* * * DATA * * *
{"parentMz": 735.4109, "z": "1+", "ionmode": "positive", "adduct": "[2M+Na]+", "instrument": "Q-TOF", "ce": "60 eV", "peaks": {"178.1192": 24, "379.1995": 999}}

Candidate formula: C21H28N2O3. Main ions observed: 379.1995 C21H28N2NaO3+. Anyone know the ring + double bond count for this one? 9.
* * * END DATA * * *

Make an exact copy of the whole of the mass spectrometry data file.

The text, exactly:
{"parentMz": 735.4109, "z": "1+", "ionmode": "positive", "adduct": "[2M+Na]+", "instrument": "Q-TOF", "ce": "60 eV", "peaks": {"178.1192": 24, "379.1995": 999}}

Candidate formula: C21H28N2O3. Main ions observed: 379.1995 C21H28N2NaO3+. Anyone know the ring + double bond count for this one? 9.